- Visit Caral, the oldest civilization in the Americas
- Discover the Sechin archaeological site
- Encounter ceremonial sites, temples, and tombs in Trujillo
- Explore the adobe pyramids of Chiclayo
- Follow Peru's beautiful coastline back to Lima
- Enter the largest fishing port in the world, stay by the coast and dine on seafood
Spend a week exploring the important archaeological sites of northern Peru. Steeped in ancient civilization and strong culture, this is a tour for all ages. Stopping over at many of the great towns in the North, you'll come away with a deeper understanding of how Peruvian civilizations functioned many eras and millennia ago.
Day 1: Lima to the Sacred City of Caral
After breakfast, you'll be picked up from your hotel around 8 am for a drive north (190 km away) from Lima. Arriving in Caral, you'll embark on a 1.5-hour guided tour. Caral, 5,000 years old, is considered the oldest civilization in the Americas. These ancient ruins are located in Supe Valley, with more than 150 acres. With terraced pyramids once part of the main center of the town, we'll learn how these ancient people lived in Caral area.
In this region, many pieces of textile, necklaces, flutes made from animal bones, and ceremonial burial relics have been discovered. You'll be able to appreciate the evidence of agricultural practices and religious ceremonials and how they measure the movement of the stars. Visiting Caral is an exciting experience from the beginning to the end.
Afterward, we will continue driving to Casma (2 hours approx.) where we will spend the night.
Day 2: Sechin to Trujillo
Today, we continue north on our coastal journey. We drive around 5 km. to get into the Sechin archaeological site. Dating to 1600 BC, discovered by Julio C. Tello, it was the capital of an entire culture, now known as the Casma/Sechin culture. Notable features include megalithic architecture with carved figures in bas-relief, which graphically dramatize human sacrifices.
Cerro Sechín is situated within the Sechin Alto Complex, as are Sechin Bajo and Taukachi-Konkan. The slabs at Cerro Sechin may represent the Central Andes' oldest known monumental sculpture.
After our excursion, we will start to drive in direction of Trujillo (4 hrs approx.). Along the way, we will drive through the Chimbote región (we will spend a night there when we begin the return route to Lima). You'll arrive in Trujillo in the late afternoon and you can go for a stroll around the main plaza and encounter the locals.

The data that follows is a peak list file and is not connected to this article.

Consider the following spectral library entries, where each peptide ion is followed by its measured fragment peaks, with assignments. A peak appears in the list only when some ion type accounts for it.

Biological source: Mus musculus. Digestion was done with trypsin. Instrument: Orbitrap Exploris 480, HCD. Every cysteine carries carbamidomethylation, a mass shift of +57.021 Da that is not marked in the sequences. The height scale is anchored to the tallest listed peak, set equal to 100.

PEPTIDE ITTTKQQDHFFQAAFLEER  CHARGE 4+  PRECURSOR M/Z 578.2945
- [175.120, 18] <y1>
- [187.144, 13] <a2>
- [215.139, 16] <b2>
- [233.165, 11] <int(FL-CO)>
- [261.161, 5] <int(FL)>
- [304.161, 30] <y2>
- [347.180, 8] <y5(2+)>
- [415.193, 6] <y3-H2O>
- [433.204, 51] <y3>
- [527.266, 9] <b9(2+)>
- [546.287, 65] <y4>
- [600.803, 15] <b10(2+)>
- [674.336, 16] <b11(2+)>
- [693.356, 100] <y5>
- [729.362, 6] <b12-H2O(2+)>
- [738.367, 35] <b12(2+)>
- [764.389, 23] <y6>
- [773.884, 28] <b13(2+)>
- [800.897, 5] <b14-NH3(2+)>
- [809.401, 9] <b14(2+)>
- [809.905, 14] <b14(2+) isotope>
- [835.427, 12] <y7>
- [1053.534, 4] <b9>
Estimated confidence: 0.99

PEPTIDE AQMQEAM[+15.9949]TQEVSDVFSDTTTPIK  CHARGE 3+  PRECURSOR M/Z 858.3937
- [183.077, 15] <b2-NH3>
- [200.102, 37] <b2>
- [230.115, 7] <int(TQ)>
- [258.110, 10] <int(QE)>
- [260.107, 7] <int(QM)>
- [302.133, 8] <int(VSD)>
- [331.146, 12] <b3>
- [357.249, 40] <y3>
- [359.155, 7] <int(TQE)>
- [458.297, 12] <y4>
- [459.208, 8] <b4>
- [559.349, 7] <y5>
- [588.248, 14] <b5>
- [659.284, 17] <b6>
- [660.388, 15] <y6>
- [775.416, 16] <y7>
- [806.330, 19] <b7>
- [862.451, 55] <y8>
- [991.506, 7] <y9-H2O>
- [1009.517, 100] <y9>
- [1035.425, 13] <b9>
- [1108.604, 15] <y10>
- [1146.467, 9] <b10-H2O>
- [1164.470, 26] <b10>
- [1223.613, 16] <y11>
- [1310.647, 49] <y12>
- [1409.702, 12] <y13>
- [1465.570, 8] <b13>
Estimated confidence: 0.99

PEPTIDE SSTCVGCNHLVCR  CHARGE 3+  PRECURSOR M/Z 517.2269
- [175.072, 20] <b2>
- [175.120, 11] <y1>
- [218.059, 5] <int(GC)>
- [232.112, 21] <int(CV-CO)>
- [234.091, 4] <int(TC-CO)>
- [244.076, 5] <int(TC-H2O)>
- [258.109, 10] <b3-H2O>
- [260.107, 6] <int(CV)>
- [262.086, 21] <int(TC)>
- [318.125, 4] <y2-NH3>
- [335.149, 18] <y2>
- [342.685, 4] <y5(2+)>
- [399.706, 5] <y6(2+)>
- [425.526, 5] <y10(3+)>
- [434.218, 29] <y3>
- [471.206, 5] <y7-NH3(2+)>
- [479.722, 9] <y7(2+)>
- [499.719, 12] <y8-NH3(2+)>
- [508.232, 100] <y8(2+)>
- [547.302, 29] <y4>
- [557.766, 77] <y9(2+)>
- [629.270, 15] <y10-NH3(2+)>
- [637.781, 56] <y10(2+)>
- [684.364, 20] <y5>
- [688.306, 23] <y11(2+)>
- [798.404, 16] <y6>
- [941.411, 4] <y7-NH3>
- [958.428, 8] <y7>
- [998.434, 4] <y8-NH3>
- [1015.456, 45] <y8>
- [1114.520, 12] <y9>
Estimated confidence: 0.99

Trujillo is the third most populous city and center of the second most populous metropolitan area of Peru. It is located on the banks of the Moche River delta where it meets the Pacific Ocean. This was a site of the great prehistoric Moche and Chimu cultures before the Inca conquest and subsequent expansion.
The independence of Trujillo from Spain was proclaimed in the Historic Centre of Trujillo on December 29, 1820. It is the birthplace of Peru's judiciary, and it was twice designated as the capital of the country. It was the scene of the Revolution of Trujillo in 1932. Also known as the "City of Everlasting Spring", it is considered the "Capital of the Marinera", a traditional dance in Peru, "Cradle of the Peruvian Paso horse".
The city center contains many examples of colonial and religious architecture, often incorporating distinctive wrought ironwork. It includes residential areas, a central business district, and industrial supply distribution to the various districts.
Day 3: Trujillo to Huaca de la Luna, Dragon's Temple, Chan Chan, Huanchaco
Trujillo is close to two major archaeological sites of pre-Columbian monuments: Chan Chan, the largest adobe city in the ancient world, designated a World Heritage Site by UNESCO in 1986; and the Temples of the Sun and Moon (the largest adobe pyramid in Peru).
Around midday we will start our excursion, starting by the Temples of the Moon and the Sun part of Moche culture. These ceremonial centers are located in the countryside (15-min. ride).
The Huaca or "Temple of the Sun" is a scaled pyramid with a height of 43 mt. approx. According to studies, it was possible that it was built in a time of 3 days with the help of 250 men at least and using 70 million adobes. Built with ceremonial purposes and probably with administrative functions.
It is possible to see beautiful murals with the representation of Ai-Paec, the main God of this civilization, also known as the “Decapitator.” Also, there was a tomb discovered here with over 40 sacrificed Warriors inside.